Putin is planning a ‘terror attack’ at Chernobyl

Putin is planning a ‘man made catastrophe’ at Chernobyl: Ukrainian intelligence claims Russia will fake a terror attack at nuclear plant and try to blackmail the world

Russia is preparing an attack on the Chernobyl nuclear power plant in order to create a 'man-made catastrophe', Ukraine's intelligence services said today. Pictured: A Russian tank is shown parked just in front of the destroyed reactor in the Chernobyl Exclusion Zone, Feb. 24

Russia is preparing a ‘terrorist attack’ on the Chernobyl nuclear power plant in order to create a ‘man-made catastrophe’, Ukraine’s intelligence services said today.

The invading forces would create a ‘technological catastrophe’ before trying to shift the responsibility on to Kyiv, according to an intelligence update posted online.

The warning came as Britain and the US were raising the alarm over suspicions the Kremlin could use chemical weapons in its brutal war.

It also came a day after Russia’s deputy energy minister, Yevgeny Grabchak, said power had been restored to the decommissioned plant, after Ukraine said earlier this week that Putin’s forces had cut the electricity.

However, the intelligence update disputed this, and repeated an earlier warning that if the electricity is cut, the plant’s emergency diesel generators that provide back-up power to safety systems can only last 48-hours.

The power cut – and Ukraine’s latest warning – has raised concerns that Chernobyl could be the site of another nuclear disaster, as spent nuclear fuel can not not be cooled without electricity to pump cold water into cooling pools. 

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‘According to available information, Vladimir Putin has ordered the preparation of a terrorist attack at the Chernobyl nuclear power plant,’ the intelligence update said.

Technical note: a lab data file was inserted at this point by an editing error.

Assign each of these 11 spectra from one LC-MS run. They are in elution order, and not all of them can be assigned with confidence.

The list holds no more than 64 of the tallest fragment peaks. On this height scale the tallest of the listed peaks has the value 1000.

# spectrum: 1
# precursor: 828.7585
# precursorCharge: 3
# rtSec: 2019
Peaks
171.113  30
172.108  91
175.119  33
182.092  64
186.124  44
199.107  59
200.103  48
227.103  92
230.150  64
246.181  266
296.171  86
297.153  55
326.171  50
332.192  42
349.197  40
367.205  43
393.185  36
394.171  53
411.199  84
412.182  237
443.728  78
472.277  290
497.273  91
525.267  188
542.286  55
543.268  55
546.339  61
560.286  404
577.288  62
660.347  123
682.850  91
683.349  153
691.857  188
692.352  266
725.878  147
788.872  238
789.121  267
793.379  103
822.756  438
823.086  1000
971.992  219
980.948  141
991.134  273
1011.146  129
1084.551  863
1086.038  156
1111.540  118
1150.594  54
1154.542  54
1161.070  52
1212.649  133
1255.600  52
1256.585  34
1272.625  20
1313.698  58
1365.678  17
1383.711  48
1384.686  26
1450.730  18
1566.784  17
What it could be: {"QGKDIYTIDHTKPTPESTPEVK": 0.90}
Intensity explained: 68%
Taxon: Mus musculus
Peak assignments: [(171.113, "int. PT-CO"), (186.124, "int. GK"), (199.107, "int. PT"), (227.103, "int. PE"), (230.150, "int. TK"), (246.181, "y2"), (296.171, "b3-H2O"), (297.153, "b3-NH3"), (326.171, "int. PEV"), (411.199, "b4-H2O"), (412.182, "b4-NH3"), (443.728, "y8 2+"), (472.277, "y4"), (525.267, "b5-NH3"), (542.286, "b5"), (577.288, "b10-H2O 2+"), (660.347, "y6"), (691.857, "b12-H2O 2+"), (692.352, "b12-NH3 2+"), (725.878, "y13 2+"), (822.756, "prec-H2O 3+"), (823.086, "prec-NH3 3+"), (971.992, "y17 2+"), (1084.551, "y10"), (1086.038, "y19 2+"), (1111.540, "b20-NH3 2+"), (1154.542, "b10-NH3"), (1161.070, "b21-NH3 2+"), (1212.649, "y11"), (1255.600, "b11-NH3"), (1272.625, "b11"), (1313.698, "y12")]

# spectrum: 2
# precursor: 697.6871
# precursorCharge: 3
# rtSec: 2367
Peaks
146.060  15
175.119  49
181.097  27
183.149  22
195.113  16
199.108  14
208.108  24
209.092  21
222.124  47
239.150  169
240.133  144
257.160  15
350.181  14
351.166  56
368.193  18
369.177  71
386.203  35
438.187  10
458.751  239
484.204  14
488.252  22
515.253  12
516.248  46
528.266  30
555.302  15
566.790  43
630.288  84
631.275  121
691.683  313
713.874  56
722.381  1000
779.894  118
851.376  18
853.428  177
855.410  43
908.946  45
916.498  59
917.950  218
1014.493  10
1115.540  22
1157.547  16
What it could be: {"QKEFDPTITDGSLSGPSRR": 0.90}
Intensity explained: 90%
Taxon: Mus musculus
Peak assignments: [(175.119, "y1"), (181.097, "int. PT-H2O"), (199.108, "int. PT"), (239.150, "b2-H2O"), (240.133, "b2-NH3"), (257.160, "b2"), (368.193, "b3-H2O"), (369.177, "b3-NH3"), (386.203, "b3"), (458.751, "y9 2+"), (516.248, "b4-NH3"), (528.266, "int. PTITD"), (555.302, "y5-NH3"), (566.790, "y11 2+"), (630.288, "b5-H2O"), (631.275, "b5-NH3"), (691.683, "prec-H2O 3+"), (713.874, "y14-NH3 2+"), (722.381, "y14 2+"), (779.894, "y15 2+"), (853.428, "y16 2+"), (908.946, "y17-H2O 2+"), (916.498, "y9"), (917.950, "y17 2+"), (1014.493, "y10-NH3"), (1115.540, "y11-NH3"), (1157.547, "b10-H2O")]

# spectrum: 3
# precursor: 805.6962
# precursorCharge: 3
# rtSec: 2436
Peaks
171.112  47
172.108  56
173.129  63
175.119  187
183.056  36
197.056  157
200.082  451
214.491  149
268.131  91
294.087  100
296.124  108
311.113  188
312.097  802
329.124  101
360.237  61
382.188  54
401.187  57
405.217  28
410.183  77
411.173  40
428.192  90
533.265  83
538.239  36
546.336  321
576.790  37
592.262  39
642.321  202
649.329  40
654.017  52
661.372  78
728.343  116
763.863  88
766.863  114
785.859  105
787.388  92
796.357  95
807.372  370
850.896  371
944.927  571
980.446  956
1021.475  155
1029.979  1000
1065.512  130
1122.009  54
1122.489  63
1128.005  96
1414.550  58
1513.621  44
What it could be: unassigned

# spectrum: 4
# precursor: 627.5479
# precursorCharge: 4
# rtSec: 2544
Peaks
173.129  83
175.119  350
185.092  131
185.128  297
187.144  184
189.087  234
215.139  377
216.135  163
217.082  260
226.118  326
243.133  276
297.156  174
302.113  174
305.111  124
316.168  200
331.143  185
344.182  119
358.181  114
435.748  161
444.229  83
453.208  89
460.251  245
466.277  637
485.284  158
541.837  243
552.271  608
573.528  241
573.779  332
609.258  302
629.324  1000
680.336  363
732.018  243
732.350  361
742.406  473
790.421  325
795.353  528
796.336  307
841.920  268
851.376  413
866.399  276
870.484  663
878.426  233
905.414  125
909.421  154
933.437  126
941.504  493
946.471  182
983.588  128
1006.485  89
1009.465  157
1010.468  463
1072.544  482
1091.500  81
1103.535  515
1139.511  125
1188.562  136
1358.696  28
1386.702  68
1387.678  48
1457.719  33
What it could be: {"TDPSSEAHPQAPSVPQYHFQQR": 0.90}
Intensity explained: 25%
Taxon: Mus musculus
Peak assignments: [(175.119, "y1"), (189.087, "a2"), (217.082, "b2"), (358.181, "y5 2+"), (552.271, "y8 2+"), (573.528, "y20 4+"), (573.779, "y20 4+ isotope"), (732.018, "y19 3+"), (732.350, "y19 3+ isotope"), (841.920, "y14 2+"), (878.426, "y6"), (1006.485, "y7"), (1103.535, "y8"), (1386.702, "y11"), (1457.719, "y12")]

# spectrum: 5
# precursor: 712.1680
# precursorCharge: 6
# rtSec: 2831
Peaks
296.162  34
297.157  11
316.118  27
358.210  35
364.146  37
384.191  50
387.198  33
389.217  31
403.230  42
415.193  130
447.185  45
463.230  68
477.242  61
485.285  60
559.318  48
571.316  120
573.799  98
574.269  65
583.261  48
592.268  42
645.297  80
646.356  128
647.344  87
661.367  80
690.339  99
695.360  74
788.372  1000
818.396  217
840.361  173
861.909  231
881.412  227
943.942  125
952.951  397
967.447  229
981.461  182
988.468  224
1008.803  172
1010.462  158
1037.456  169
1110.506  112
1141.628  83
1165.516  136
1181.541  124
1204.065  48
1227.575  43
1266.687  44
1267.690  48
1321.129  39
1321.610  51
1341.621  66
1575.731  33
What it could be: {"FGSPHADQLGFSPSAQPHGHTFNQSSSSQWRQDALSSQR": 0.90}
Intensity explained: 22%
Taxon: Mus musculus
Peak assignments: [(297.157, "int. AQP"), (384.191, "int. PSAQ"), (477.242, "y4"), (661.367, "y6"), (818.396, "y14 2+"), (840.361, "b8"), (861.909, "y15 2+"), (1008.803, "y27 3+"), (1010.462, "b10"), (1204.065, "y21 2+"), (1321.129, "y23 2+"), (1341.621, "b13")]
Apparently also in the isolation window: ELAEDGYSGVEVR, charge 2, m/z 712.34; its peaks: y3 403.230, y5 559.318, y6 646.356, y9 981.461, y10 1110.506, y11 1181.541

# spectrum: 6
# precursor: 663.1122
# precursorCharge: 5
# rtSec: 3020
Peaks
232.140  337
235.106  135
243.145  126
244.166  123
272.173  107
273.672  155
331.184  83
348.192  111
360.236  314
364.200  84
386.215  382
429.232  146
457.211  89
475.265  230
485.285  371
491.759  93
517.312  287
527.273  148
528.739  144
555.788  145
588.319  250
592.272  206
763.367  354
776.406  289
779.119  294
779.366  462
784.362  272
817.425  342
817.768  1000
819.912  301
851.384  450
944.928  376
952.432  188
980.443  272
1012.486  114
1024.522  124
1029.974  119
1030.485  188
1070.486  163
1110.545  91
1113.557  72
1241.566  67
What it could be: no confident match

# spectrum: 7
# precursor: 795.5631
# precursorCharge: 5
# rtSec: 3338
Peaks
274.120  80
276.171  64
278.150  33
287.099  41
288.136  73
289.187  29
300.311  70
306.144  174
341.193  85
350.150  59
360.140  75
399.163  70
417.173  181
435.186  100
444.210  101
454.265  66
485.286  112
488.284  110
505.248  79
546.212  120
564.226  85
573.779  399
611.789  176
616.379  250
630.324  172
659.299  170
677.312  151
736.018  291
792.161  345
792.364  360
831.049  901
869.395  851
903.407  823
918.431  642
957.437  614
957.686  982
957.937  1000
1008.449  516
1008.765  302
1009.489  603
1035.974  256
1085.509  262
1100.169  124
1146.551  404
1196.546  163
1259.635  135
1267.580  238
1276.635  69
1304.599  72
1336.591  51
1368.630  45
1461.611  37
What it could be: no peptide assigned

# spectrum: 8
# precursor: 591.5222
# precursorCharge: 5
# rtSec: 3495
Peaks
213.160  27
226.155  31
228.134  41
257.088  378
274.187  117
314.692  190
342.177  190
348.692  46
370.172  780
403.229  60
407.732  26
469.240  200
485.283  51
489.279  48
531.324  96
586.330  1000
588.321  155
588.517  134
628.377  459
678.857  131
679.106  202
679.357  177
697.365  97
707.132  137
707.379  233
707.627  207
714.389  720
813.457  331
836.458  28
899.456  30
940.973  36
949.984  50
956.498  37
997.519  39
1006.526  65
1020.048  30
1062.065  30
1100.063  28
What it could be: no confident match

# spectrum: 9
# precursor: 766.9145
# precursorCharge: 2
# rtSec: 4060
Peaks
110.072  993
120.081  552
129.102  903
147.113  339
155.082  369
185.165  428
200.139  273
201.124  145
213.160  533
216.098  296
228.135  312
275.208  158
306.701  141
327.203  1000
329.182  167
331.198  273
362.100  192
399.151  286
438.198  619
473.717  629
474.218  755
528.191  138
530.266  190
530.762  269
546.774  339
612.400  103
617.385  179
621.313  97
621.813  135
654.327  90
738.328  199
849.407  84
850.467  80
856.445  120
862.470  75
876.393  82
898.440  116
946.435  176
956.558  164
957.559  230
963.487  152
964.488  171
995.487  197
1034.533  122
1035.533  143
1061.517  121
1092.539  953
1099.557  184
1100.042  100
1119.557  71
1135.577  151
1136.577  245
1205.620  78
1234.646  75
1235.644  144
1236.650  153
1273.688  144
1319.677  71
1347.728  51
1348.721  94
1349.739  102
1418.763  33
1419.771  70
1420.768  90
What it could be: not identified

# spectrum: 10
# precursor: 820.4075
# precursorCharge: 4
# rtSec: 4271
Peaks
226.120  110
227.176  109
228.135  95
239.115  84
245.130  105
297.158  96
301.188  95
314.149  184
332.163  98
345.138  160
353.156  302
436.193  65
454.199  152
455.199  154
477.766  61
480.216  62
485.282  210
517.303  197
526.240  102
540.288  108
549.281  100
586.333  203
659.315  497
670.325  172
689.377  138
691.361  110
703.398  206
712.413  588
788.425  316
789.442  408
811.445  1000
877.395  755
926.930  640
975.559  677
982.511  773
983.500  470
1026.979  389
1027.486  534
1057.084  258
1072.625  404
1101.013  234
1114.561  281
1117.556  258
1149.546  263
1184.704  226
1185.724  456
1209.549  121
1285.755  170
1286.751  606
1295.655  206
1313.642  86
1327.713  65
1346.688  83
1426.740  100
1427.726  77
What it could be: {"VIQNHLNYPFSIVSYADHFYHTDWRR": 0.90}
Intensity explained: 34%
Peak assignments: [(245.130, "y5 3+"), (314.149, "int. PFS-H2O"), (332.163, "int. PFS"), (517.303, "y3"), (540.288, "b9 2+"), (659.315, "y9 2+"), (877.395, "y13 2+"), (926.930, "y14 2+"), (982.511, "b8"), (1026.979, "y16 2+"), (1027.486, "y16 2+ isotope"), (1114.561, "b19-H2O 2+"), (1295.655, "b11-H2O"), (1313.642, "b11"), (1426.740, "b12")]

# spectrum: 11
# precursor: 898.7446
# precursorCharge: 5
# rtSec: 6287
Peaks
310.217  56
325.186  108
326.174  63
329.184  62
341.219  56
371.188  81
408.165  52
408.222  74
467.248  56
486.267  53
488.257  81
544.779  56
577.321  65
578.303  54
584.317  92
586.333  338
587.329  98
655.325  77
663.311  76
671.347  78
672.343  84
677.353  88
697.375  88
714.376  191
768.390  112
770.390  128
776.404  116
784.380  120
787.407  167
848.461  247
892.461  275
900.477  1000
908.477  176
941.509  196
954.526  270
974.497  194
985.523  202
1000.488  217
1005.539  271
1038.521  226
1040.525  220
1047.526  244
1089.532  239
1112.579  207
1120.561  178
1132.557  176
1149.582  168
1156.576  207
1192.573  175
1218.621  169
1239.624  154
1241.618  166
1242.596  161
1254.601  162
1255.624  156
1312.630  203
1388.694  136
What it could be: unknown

‘The Russian-controlled Chernobyl nuclear power plant plans to create a man-made catastrophe, for which the occupiers will try to shift responsibility to Ukraine.’

Russian forces captured the plant and cut the power in the early days of the invasion.

The intelligence service also said that since then, the plant has been disconnected from the International Atomic Energy Agency (IAEA)’s monitoring systems.

‘Currently, the Chernobyl nuclear power plant is completely disconnected from the monitoring systems of the International Atomic Energy Agency (IAEA),’ it said.

‘The station is de-energized. The service life of the available diesel generators is designed for 48 hours of maintenance of safety systems.’ 

The update continued: ‘In order to imitate the involvement of the Ukrainian military in the Chernobyl accident, the occupiers are trying to create fake “evidence” to confirm their version.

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‘In particular, Russian car refrigerators collecting the bodies of dead Ukrainian defenders were spotted near the Antonov airport in Gostomel. There is a possibility that they will be presented as killed saboteurs in the Chernobyl zone.’

Earlier this week, Ukraine pleaded with Russia to observe a ceasefire so engineers could go into Chernobyl and restore the power. This was refused, Ukraine said. 

‘The occupiers refused to grant access to the station to Ukrainian repairmen,’ the update continued.

‘Instead, ‘Belarusian specialists’ went there on the instructions of Alexander Lukashenko. Among them, under the guise of nuclear power plants, Russian saboteurs also come to organize a terrorist attack.’

On Wednesday, IAEA also said it had lost contact with the captured Zaporizhzhia power plant, just hours after warning of a potential unfolding disaster at Chernobyl. 

The agency said warning systems at Zaporizhzhia – Europe’s largest nuclear power plant – had stopped broadcasting updates in the days since Russian forces shelled the site, resulting in international condemnation.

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IAEA chief Rafael Grossi said Wednesday he was ‘concerned about the sudden interruption’ of the data flows to the watchdog’s Vienna headquarters.

He added that the reason for the disruption in updates from the power plants was not clear but the IAEA was still receiving data from other nuclear facilities in Ukraine, including three other operational nuclear power plants.

Also on Wednesday, Ukraine warned Chernobyl could be 48 hours away from leaking radiation, and the country’s nuclear company Energoatom warned that radioactive substances could be released if an electricity outage at the site continues any longer, as it makes it impossible to cool spent nuclear fuel. 

Energoatom has said that work to repair the connection and restore power to the plant – the site of the world’s biggest nuclear disaster in 1996 – has not been possible because fighting is under way in the region.